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Crime in the National Press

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Crime in the National Press This individual report will bring to a close the group project "Crime News in the National Press". The tasks required of the project were: * To conduct a content analysis of the coverage of crime in one major national newspaper over a 2 week period. * To process and tabulate the results * To present your results in a 20 minute group presentation in front of the rest of the class and discuss their implications. * To write a report of 1500-2000 words The paper assigned to our group was The Daily Mail. Sunday issues of this paper were not to be considered. Articles that were to be included in the coding were only those that dealt with crimes located in England, Scotland and Wales. Only news stories and news features were to be considered, ignoring items such as editorials, comments, cartoons or readers letters. The format of this report will be as follows: 1. Brief introduction to the Daily Mail, The Sun and The Daily Telegraph 2. Designing the Content Schedule: Explanation of coding categories - What they included/didn't include and why? also what problems were encountered whilst applying the coding schedule - Which categories were difficult to code, why and how were they overcome 3. ...read more.


Also as was detailed earlier, all drug offences now fell into one category whereas before they had fallen across 'Summary Offences' and 'Other Indictable Offences' It was not whether an article gave details of the victims/offender and also what details were given. These were recorded using the following headings: * Gender (male/female) * Age (0-10, 11-30, 31-50, 51+) * Occupation (Full-time employment, unemployed) * Race (White, Asian, Black) * What light (viewpoint) are the victims/offenders shown in (positive light, neutral, negative) When collecting information regarding victims/offenders details it was important that no assumptions were made, thus a victim/offender could not be categorised as a certain race say, unless it was stated that they were of that ethnic group. It was more often the case that the ethnicity of the subject was mentioned but in some cases the ethnic origins of a victim/offender was unclear. The occupation could and should have been further categorised to allow for whether the victim/offender was in professional employment (i.e. teacher or solicitor), general employment (labourer, cleaner) or unemployed. This would have shown whether the Mail was focusing on a certain type of victim/offender a lot better than our analysis does. ...read more.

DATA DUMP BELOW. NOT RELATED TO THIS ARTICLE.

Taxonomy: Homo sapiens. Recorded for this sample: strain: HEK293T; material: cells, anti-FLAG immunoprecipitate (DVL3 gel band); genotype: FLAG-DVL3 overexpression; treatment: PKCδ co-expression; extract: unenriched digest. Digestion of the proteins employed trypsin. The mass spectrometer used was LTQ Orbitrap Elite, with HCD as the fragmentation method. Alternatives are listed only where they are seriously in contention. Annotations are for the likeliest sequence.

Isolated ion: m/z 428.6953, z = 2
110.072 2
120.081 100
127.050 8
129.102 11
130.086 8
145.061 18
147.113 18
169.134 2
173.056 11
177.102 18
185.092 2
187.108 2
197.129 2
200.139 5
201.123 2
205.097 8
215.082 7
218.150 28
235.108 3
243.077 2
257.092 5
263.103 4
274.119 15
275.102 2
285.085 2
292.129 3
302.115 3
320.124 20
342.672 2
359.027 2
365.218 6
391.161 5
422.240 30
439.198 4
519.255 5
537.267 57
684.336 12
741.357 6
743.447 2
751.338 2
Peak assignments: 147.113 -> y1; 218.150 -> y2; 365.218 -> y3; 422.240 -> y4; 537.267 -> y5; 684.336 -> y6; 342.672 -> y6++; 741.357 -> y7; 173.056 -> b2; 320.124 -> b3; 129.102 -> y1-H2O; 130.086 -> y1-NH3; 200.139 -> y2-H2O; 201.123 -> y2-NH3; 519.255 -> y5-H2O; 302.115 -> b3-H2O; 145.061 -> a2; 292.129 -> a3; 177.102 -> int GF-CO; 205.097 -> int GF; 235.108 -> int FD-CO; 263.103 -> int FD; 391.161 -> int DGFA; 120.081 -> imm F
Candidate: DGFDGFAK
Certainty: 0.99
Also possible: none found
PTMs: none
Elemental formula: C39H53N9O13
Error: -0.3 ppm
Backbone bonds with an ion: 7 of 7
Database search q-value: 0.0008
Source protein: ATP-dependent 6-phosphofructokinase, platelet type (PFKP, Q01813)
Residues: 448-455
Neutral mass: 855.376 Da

The Telegraph however makes very little use of photographs mainly due to the large number of stories printed per page- it would be impractical to include photographs with every article. Conclusions As expected none of the papers reported an accurate representation of crime within society. Had the sample been taken at a different time I think it would have given different results, indeed without the war in some case the first 16 pages of the paper would have been available for more mundane stories. Also a bigger sample should have been used to give a broader scope to the results, perhaps coding 6 months of issues then results would be inline with the Official Police Statistics which are updated every 6 months. Newspapers are businesses and need to sell issues to make a profit, they are not bound by morals to provide an accurate representation of society, if items on events other than crime are more likely to sell papers then that Is what they will feature. Sources: Researching communications (Deacon et al, 1999) British Crime Survey 1997 Notifiable Offences recorded by the police 2000 (Home Office) Appendices: 1. Pie Chart to show Notifiable Offences Recorded by the Police for 2000 2. Pie Chart to Show Coverage of Crime in the Daily Mail ?? ?? ?? ?? Practical Communication and Media Analysis 1A Tim Greveson A041857 23/04/07 ...read more.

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